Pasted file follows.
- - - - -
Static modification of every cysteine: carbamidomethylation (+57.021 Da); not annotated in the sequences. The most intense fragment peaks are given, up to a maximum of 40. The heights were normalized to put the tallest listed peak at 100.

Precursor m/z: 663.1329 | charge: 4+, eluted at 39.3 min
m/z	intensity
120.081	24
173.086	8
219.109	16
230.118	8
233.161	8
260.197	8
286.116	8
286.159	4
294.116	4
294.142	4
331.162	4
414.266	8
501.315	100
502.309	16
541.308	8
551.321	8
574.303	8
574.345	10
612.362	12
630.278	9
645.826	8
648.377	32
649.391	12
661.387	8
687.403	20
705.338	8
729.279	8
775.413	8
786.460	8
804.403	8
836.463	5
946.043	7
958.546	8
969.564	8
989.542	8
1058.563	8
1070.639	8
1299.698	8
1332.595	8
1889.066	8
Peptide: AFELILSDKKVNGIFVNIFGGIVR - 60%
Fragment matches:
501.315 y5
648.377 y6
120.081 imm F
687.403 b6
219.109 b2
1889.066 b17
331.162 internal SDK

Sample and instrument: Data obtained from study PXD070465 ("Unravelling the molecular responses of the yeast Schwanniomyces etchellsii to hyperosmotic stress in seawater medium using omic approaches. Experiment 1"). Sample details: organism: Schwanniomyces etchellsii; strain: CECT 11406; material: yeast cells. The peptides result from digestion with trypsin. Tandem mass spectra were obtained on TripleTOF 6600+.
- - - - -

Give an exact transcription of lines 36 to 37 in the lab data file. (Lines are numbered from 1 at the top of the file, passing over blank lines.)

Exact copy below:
958.546	8
969.564	8